You are browsing a read-only backup copy of Wikitech. The live site can be found at

Browser fingerprinting

From Wikitech-static
Jump to navigation Jump to search


Browser fingerprinting refers to a collection of different methods that enable the identification of an instance of an internet browser. This is used by ad networks and anti-abuse mechanisms among others to identify multiple artifacts of online activity as originating from the same browser.

Why is this needed?

Web services that allow logged-in users can attribute all activity performed by a user to their respective user account. In an abuse-fighting scenario where a user performs an action either discouraged or prohibited by the platform, it is fairly straightforward for the service to simply block the account or otherwise send a targeted warning to the user in question. Similarly if logged-in user for, say, a video service watches a few videos in a given sequence, it is fairly straightforward to attribute a sequence of views to the user in question and then accordingly recommend videos that fit their viewing pattern.

All of the above tends to become somewhat more difficult to accomplish if the service allows actions from users who are not logged in. One popular alternative is to simply set an HTTP Cookie on the browser performing an action without logging in so that subsequent actions can be attributed to that cookie and consequently a single user. These cookies can be trivially purged by the user of the browser thereby thwarting any attempt at trying to attribute actions to a single user. Ad networks have historically used cookies (third-party cookies to be precise) to ensure that they can track the ads displayed to a given user on different sites as they browse the web. Given that some prominent browser makers have decided to slowly phase out support for third-party cookies, alternative methods of identifying users have been gaining ground.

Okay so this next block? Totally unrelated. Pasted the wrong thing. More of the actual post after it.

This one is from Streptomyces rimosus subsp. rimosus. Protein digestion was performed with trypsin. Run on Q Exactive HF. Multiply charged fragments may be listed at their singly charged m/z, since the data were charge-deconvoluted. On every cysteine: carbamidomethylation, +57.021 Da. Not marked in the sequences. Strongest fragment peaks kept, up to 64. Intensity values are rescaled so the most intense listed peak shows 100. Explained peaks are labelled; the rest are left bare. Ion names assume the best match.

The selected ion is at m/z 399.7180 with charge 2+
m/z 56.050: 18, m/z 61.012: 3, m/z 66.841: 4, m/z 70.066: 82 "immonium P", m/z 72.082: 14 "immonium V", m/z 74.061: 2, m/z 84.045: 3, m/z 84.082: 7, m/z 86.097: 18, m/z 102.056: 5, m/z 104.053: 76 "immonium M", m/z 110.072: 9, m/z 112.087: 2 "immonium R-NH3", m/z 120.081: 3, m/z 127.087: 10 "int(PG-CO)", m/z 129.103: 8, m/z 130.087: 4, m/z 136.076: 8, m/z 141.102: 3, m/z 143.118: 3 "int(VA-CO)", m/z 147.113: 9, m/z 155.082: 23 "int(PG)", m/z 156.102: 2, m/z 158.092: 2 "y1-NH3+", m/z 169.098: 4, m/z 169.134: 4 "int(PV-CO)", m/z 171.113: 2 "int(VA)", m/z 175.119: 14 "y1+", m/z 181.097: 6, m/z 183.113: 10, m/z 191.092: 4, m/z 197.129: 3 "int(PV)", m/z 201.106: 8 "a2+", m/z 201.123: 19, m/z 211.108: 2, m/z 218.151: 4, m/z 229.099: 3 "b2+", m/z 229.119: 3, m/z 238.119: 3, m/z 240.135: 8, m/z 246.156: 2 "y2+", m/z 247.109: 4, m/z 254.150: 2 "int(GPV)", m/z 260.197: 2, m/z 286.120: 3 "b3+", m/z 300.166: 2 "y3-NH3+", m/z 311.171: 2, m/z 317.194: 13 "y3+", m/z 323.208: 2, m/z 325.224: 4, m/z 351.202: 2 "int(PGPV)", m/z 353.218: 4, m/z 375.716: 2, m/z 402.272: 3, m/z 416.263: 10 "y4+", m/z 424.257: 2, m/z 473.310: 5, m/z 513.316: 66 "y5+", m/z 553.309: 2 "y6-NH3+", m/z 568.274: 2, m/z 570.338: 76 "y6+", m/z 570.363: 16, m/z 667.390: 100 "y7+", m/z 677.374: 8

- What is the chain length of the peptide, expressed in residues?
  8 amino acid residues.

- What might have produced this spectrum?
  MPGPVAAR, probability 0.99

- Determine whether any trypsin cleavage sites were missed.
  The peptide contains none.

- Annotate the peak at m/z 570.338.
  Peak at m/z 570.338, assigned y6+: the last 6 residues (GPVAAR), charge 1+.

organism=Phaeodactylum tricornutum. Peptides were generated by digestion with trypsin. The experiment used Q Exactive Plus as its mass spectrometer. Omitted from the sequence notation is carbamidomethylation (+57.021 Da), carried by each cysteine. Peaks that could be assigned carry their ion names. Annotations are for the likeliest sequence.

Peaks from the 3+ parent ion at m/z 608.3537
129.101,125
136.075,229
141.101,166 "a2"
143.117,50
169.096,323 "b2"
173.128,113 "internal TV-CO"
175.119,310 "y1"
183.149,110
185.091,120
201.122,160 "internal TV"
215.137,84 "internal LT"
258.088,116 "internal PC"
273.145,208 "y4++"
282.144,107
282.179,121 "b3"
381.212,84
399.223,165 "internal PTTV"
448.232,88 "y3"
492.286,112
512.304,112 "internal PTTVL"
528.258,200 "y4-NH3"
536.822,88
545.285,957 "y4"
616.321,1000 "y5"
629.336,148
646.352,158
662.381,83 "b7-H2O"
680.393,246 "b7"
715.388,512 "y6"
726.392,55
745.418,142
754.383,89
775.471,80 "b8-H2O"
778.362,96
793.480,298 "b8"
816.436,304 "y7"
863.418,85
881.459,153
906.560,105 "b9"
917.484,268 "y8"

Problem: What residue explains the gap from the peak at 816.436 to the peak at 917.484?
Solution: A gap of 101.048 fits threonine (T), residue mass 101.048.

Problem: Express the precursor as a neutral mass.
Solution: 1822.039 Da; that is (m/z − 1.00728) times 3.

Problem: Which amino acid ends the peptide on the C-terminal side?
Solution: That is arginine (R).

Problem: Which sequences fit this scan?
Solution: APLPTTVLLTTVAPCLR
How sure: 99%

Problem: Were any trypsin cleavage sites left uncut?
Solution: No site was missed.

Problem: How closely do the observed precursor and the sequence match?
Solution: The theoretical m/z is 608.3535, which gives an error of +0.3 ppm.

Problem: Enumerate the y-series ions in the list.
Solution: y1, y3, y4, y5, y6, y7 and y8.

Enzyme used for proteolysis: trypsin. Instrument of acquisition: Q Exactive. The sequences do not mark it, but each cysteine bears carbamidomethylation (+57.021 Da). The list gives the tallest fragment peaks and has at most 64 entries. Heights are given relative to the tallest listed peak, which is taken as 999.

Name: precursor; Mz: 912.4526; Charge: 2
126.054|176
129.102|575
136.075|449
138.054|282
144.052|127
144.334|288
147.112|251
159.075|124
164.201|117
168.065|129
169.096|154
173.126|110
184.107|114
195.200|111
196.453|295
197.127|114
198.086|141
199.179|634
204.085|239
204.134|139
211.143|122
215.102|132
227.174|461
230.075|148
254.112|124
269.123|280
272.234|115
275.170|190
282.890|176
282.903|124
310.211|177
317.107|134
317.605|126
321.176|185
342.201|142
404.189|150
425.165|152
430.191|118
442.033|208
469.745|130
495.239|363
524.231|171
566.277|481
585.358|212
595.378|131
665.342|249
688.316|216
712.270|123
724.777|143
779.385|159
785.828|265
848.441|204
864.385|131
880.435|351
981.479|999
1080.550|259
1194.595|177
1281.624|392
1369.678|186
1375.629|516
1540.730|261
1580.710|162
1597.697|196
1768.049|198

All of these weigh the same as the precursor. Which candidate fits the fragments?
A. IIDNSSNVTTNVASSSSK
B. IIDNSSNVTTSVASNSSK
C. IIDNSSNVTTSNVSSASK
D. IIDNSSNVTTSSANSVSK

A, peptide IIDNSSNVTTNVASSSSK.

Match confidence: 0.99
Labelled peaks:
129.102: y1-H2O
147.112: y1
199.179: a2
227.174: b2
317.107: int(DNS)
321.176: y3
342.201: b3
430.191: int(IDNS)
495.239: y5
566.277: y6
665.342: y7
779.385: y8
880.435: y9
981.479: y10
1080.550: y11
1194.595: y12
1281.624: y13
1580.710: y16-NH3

What's a browser fingerprint?

Since the very early days of HTTP, browsers have identified themselves to HTTP servers through the User-Agent header. This is usually a string along the lines of Mozilla/5.0 (Linux; Android 10; Google Pixel 4 Build/QD1A.190821.014.C2; wv) AppleWebKit/537.36 (KHTML, like Gecko) Version/4.0 Chrome/78.0.3904.108 Mobile Safari/537.36 that reveals a certain amount of information about the browser and the device it is running on. While this does vary across different users, it is far from being unique over a large number of users. However, other bits of information about the browser can be obtained through Javascript code. For instance, the list of installed fonts, the screen resolution, the list of input devices, some low-level details around how Canvas rendering works, and supported sound capabilities can all be queried through Javascript code. While none of these pieces of information are individually unique, a combination of several of them can be sufficiently unique for most purposes, not unlike a fingerprint.


It is important to note that as of this writing, major browser vendors are looking to limit the degree of accuracy that can be obtained through fingerprinting. Google's has a number of concerted efforts around reducing browser fingerprinting based on entropy budgets. Mozilla's analysis on the topic is here. Client hints are covered here.


This is an important concept to understand because it influences how unique a given attribute of a user is. The word "entropy" has a number of different meanings, so it's important to clarify that we're interested in something called Information Entropy or Shannon's Entropy.